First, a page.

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Letter to the Editor: “Clivopalate angle: a new diagnostic method for basilar invagination at magnetic resonance imaging”

by Liwei Peng, Chao Cheng, Wei Zuo, Peng Wang, Zilong Mao, Weixin Li (tangdunaowai@163.com)

Clivopalate angle: a new diagnostic method for basilar invagination at magnetic resonance imaging

Dear Editor in Chief,

We read with great interest the article of Ma et al [1], in which they conducted a retrospective case-control study that enrolled 112 patients who were diagnosed as basilar invagination (BI), to illuminate the diagnostic value of a new angle: clivopalate angle (CPA). They demonstrated that the diagnostic performance of CPA was similar to other previously used angles. However, it was more reliable in the evaluation of BI. Considering diagnosis value of this new parameter for BI, the novelty of this paper should be highlighted. We would, however, like to raise the following concerns.

First, as shown in Figure 2 in the article, the CPA was formed at the intersection of the Wackenheim line and a line along the hard palate plane. However, in accordance with our clinical experience, we found that CPA cannot be adjusted during the operation. If a parameter does not change before or after surgery, its diagnostic significance is questionable. Besides, our viewpoint is confirmed by the anatomic structure of this angle. Both these two lines consisting CPA came from the skull, how can we change the relevant position of them? We can’t create angles simply for the sake of their iconography significance. It is not appropriate to create CPA for simplicity to simplify CXA and clivodens angle (CDA) [2]. Furthermore, the clinical significance should be taken into consideration. CPA does not reflect the compression of the odontoid process on the ventral medulla oblongata. Therefore, we suggested that some corrections be made here. The defining imaging parameter of basilar invagination is Chamerlain Line Violation (CLV), and we believe that all parameters should be diagnosed with CLV as the gold standard.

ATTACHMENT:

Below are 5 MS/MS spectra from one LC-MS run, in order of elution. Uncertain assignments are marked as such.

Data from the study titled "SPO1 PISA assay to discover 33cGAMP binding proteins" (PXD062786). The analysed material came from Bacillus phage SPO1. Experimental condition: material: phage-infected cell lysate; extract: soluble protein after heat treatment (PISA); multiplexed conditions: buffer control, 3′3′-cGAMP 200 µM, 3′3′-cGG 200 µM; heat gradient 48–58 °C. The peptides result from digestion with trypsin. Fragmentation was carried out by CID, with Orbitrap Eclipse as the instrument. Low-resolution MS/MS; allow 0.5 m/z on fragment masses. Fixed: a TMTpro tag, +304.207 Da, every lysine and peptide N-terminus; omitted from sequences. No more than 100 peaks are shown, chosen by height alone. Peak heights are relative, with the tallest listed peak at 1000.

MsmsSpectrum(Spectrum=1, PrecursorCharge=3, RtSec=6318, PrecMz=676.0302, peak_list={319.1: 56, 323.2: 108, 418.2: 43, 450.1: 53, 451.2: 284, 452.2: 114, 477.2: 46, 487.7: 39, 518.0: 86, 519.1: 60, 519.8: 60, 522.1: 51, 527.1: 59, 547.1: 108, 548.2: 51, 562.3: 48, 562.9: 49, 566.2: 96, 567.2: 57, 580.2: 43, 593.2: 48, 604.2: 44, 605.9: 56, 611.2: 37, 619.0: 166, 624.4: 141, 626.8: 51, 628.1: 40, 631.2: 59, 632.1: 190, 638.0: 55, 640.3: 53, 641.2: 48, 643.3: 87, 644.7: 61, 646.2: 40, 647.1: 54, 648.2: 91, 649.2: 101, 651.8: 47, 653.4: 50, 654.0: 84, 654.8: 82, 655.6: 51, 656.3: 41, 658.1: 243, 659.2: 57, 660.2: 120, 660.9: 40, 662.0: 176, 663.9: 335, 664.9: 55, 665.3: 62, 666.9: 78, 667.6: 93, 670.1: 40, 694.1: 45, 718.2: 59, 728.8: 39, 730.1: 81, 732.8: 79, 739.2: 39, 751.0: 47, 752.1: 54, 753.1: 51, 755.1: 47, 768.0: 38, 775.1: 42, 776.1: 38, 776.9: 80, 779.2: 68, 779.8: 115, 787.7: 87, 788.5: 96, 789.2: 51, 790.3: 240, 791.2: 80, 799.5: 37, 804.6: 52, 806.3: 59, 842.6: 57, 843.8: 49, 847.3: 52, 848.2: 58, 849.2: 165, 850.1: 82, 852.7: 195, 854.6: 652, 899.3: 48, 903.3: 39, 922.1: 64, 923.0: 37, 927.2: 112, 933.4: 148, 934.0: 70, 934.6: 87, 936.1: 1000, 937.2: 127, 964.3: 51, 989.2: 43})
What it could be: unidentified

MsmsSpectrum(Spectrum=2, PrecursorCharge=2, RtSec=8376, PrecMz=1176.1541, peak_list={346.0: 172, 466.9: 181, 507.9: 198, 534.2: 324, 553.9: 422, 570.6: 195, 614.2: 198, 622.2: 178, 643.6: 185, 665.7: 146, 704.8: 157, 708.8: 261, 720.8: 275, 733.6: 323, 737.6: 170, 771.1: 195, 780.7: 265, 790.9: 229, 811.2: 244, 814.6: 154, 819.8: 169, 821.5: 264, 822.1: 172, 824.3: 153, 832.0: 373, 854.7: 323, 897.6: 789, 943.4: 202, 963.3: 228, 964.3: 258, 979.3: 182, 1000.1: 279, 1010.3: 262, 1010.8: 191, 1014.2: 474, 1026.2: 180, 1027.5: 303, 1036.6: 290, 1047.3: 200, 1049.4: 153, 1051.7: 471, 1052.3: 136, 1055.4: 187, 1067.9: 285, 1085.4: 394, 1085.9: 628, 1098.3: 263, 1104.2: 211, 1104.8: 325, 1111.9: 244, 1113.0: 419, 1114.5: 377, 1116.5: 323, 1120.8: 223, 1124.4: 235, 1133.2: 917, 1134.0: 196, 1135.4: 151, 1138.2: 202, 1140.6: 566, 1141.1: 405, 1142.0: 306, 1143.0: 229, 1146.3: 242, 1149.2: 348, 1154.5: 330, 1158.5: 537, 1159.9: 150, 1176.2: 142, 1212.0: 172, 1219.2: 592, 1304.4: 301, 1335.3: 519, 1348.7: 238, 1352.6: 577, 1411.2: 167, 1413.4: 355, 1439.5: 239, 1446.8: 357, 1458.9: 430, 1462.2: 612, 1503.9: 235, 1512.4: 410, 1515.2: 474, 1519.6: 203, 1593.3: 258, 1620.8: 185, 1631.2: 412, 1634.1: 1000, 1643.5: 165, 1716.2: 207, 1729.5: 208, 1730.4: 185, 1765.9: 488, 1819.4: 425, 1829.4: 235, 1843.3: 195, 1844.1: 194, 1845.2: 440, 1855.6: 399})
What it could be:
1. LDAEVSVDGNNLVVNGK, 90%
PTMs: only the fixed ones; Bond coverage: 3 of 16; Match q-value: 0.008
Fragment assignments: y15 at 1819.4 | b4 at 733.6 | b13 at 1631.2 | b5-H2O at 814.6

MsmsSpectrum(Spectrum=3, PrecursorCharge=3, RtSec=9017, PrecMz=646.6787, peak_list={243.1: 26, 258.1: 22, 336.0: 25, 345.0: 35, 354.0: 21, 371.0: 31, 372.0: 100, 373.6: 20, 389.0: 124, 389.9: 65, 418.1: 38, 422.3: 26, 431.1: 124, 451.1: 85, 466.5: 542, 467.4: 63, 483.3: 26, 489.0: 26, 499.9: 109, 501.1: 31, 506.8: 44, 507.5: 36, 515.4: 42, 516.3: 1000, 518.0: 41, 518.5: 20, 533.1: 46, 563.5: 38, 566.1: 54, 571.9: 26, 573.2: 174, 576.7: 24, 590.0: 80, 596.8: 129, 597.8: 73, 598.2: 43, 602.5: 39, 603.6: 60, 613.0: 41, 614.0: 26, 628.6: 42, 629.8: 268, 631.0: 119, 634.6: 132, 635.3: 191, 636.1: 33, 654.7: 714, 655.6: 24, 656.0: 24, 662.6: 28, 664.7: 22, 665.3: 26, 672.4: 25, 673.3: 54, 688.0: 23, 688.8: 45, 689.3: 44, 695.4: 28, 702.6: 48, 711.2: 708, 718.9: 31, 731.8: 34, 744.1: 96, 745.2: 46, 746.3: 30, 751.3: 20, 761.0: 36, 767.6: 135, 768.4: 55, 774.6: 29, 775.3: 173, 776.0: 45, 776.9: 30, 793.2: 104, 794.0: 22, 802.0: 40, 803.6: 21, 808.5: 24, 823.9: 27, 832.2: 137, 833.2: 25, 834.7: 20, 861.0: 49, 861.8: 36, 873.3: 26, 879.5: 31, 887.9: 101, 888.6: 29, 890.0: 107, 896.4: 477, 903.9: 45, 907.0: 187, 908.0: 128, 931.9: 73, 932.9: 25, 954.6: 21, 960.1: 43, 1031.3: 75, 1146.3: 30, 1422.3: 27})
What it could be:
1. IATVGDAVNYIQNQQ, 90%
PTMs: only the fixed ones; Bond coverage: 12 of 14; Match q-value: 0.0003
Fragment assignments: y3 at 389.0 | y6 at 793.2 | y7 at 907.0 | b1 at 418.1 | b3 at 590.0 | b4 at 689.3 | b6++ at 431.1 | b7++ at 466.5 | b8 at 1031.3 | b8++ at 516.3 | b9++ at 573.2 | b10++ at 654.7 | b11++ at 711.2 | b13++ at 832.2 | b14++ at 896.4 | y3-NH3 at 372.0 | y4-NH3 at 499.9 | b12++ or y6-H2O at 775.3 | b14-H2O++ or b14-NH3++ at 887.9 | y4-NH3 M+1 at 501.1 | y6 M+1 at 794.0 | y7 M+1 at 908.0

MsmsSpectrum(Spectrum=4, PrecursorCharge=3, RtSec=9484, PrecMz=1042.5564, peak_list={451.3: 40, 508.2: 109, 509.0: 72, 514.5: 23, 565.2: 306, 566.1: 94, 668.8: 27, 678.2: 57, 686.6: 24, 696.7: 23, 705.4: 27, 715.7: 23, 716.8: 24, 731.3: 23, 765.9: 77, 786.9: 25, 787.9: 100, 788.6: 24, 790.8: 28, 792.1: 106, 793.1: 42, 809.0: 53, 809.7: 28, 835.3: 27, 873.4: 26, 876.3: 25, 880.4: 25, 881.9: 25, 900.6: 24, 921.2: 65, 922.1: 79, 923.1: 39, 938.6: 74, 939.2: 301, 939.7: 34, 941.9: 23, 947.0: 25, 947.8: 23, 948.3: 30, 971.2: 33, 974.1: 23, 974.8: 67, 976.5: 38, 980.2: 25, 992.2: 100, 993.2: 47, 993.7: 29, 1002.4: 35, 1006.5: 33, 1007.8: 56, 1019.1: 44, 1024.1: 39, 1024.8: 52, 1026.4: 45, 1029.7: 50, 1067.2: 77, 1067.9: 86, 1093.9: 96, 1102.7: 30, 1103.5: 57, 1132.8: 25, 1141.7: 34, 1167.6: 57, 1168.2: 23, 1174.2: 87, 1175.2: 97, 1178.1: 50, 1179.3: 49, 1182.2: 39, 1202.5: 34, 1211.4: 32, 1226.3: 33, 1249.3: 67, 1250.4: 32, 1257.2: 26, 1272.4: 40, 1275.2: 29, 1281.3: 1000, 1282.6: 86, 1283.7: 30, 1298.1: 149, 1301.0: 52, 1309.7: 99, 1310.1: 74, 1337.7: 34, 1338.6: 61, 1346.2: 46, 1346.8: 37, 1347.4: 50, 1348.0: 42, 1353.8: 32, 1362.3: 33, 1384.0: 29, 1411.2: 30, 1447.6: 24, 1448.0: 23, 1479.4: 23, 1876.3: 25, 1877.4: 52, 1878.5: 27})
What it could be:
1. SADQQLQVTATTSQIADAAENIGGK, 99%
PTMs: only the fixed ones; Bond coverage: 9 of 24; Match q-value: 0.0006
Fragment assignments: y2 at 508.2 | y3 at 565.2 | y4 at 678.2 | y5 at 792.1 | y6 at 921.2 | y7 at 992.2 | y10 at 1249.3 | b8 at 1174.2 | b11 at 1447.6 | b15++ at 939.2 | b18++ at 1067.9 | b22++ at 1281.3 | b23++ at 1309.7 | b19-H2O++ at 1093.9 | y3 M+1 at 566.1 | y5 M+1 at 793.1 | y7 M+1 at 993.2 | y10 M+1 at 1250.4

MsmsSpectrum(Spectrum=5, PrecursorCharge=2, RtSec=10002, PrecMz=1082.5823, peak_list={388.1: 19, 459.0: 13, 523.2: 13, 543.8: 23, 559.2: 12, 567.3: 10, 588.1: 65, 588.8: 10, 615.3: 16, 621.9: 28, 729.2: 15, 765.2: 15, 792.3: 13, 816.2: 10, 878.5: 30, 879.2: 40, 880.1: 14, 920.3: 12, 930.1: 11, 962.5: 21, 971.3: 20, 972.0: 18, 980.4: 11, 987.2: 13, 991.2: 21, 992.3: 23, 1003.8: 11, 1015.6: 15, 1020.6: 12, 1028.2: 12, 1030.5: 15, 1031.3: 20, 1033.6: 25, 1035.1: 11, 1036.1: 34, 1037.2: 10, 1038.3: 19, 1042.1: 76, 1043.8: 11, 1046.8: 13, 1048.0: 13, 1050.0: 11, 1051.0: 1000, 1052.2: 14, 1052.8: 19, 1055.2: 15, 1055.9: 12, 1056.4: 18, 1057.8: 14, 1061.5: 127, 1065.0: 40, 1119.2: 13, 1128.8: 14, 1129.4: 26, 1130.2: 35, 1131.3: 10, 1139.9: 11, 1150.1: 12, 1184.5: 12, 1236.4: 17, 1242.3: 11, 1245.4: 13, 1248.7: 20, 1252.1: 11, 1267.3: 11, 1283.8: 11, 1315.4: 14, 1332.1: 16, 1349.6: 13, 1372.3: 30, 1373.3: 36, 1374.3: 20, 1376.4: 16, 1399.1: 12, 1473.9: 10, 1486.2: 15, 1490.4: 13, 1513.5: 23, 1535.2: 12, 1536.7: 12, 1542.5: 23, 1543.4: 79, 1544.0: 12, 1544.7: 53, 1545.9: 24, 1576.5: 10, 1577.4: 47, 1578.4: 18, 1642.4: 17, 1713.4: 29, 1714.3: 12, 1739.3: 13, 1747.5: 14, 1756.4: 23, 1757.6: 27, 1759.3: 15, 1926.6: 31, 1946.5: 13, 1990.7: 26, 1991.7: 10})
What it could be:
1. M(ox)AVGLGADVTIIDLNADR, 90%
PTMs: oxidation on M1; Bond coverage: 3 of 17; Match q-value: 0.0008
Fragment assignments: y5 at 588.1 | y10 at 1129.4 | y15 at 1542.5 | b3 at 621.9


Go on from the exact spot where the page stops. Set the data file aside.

Fig.1 Clivopalate angle (CPA) and Clivus slope

Second, another study conducted by Baysal B et al [3] showed that the diagnostic accuracy of CPA was the lowest (0.438) compared with other angles. They thought that CPA was inadequate for the diagnosis of BI. According to Ma et al, the diagnostic accuracy of CPA, CXA or CDA (0.973, 0.964) were higher than that of CXA and CDA alone (0.957). But the increased diagnostic ability was probably due to the combination of angles and the added value was quietly limited. We boldly assume that the diagnostic efficacy of CPA is not as good as that of clivus slope, which is formed at the intersection of the Wackenheim line and a horizonal line. Clivus slope is simpler and easier to measure than CPA, and can be adjusted during surgery.

In summary, this study by Ma et al was a great work focusing on a new diagnostic method for BI at MRI. However, due to its small flaws and limited clinical significance, it is vital to make revision based on CPA or design other angles which can be adjusted during the operation. A new invented angle should serve as a basis for the clinic.